Employee Embezzled $200k from Property Management Company

--bookkeeper devised over half dozen theft schemes

A California property management company retained Aho & Associates after the company’s owners grew concerned that a long-time bookkeeper might have embezzled company funds.  After examining the company’s books and computer records, we discovered the bookkeeper had—in what might be a textbook case study of the perils of weak internal controls--devised a multiplicity of fraudulent schemes that cost her employer over $200,000.

 

The most nefarious scheme involved the bookkeeper obtaining her real estate license at the company’s expense and then creating and operating a competing property management company using a similar name.  Capitalizing on the confusion caused by two similar sounding property management companies, the bookkeeper stole proprietary client data from her employer and diverted existing and new clients to her new business.  The bookkeeper also charged her startup expenses to her employer.

 

The bookkeeper devised a second scheme for stealing company equipment by duplicating equipment purchases.  As an authorized user of her employer’s company credit card, the bookkeeper was responsible for purchasing office equipment.  When buying expensive items, the bookkeeper would buy a second identical product which she then kept for herself.

 

In one instance, she purchased multiple identical cell phones along with identical service plans.  She hid the additional purchases on the company’s books by attributing the credit card charges as billing errors.  She also created vague and confusing transaction entries in the company’s books that masked the fact that her employer was paying for additional cell phone service plans.

 

Along with purchasing duplicative business assets, the bookkeeper created a third scheme where she used her employer’s credit card to purchase construction and maintenance materials and contractor labor for her own house, and then expensed the purchases to client accounts of absentee property owners.

 

The bookkeeper’s fourth scheme involved her repeatedly overbilling her employer for her own health insurance.  Instead of offering an employer sponsored group health plan, the company traditionally paid the premiums of individual plans arranged by each employee, with payments going directly to the insurer.  Because the bookkeeper was in charge of the company’s accounts payables, she arranged for the company to overpay her own insurance premiums.  Once the payments cleared, she requested refunds for the overpayments which were sent directly to her as the owner of the individually contracted health insurance policy.  Because the policy was not an employer sponsored plan, the bookkeeper was able to cleverly rely on HIPAA privacy regulations that blocked the company from inquiring about the overbillings.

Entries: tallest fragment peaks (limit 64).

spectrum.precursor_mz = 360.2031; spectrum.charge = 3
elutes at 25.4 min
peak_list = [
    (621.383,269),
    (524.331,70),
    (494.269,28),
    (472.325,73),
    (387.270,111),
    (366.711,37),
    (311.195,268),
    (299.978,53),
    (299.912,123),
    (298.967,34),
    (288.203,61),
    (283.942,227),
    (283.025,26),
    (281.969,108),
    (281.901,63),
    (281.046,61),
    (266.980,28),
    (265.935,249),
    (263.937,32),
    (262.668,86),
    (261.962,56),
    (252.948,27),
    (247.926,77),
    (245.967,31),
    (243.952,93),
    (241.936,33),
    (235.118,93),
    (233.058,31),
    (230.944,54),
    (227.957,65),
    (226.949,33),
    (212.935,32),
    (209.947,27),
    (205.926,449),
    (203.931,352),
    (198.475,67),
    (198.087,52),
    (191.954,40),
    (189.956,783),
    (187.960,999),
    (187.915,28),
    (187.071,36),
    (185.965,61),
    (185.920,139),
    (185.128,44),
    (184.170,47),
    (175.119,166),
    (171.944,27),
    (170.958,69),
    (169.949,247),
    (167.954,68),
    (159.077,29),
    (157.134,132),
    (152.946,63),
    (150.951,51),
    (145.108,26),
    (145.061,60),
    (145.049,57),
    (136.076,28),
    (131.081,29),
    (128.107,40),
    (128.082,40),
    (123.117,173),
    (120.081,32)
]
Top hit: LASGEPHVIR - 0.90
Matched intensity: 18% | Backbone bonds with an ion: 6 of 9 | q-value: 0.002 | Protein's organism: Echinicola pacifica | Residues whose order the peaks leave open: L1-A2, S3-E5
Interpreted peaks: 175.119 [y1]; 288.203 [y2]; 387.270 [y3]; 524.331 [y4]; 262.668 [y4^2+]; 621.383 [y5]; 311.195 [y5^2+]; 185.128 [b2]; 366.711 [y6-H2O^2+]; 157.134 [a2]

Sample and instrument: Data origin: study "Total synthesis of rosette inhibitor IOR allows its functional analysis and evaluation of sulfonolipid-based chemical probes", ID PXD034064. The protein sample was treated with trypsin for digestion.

In addition to overbilling her health insurance premiums, the bookkeeper overbilled her own hourly wages, often by nearly 100 percent, and took unauthorized bonuses and retirement account contributions.

 

The bookkeeper concocted a fifth scheme that involved her purchasing a truck from the company.  One of the bookkeeper’s duties was to prepare payment checks for a loan that the company had previously obtained from a particular bank.  When the bookkeeper arranged to buy the truck from the company, she obtained an auto loan from the same bank.  Later, as the bookkeeper prepared payment checks for the company’s loan, she would change the loan account number on the checks to her own loan account number, thereby diverting the payments toward her auto loan.  The bookkeeper also charged thousands of dollars on the company’s credit cards for the truck’s insurance and maintenance.

 

A sixth scheme by the bookkeeper involved her billing the company’s Home Depot account to purchase construction materials for a marijuana operation on her property.

 

In the course of perpetrating these systematic frauds, the bookkeeper often used the company credit card and altered checks to pay for a wide range of personal expenses.

 

When it became apparent to the bookkeeper that the company had become suspicious, she attempted to selectively destroy incriminating computer data, QuickBooks files, rental logs, spreadsheets, and emails.  She even hired a mobile shredding company to destroy physical documents before abruptly resigning.

 

Despite her efforts, we compiled an extensive volume of evidence and assisted the company in submitting our findings to the police.  We also helped the company create and implement a robust set of internal controls to reduce its risk of future embezzlements.